We work in close collaboration with the NHS Lothian and NHS Greater Glasgow and Clyde boards to improve HIV care by mapping the processes involved in the form of an Integrated Care Pathways (ICPs). We employ a rigorous methodology involving contextual interviews, questionnaires, and shadowing to capture the and record necessary knowledge. Using the logic-based tool WorkflowFM for this purpose offers the following advantages:
- An intuitive, diagrammatic visualisation of the care pathways which helps clinicians better understand their own practices, analyse and rethink them.
- The use of a structured data model facilitates the recording and versioning of these models so that they can be more easily maintained and evolved as policies and practices change. They can also be shared to amongst the different stakeholders to enable collaborative development, as well as across sites for a fruitful comparison.
- Formal verification techniques mechanically check the correctness and consistency of our models. This can help eliminate errors, increase the trustworthiness of the model, and improve patient safety.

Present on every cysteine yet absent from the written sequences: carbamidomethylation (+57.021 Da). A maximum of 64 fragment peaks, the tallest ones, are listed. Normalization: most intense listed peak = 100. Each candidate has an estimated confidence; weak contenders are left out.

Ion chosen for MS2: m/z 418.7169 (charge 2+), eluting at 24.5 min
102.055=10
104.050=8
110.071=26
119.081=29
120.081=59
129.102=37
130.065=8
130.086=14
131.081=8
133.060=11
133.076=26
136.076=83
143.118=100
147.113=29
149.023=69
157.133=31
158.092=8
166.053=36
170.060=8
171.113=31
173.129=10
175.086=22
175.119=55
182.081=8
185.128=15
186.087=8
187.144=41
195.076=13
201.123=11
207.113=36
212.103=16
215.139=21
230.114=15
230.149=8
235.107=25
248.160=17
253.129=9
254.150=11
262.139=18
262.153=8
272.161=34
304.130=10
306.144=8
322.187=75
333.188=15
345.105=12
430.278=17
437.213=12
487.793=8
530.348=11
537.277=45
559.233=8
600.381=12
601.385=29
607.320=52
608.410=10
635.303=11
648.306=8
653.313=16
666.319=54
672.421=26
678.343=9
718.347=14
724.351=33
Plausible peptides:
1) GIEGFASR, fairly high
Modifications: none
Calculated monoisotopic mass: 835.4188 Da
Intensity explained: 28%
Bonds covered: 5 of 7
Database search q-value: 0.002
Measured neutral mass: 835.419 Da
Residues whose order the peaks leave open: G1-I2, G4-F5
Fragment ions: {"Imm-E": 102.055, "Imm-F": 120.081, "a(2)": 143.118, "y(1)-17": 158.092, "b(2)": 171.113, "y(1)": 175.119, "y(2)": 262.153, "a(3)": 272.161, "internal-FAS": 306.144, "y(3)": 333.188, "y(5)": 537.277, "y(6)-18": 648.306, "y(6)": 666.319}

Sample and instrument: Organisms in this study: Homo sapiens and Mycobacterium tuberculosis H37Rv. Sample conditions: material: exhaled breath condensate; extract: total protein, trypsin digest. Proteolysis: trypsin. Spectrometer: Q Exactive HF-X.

- Executable code (including for example workflow automation and generated checklists) can be extracted from these models to form an optimised social machine for healthcare provision.
Workflow for the first visit after diagnosis for new HIV patients.
Our work aims to extend and enhance this mapping by formalising care workflows using our logic-based tool WorkflowFM. This paper presents our progress to date in terms of methodology and initial findings concerning actors, resources and workflows involved in the first 3 months of HIV care for the Chalmers Sexual Health Centre. We argue that the resulting models and analysis could address some of the difficulties faced by units providing HIV outpatient care.
In short, we believe process-based workflow models can be an effective methodology to document and share care pathways provided they are developed in close collaboration with clinical stakeholders.
This research is supported by EPSRC grant EP/N014758/1.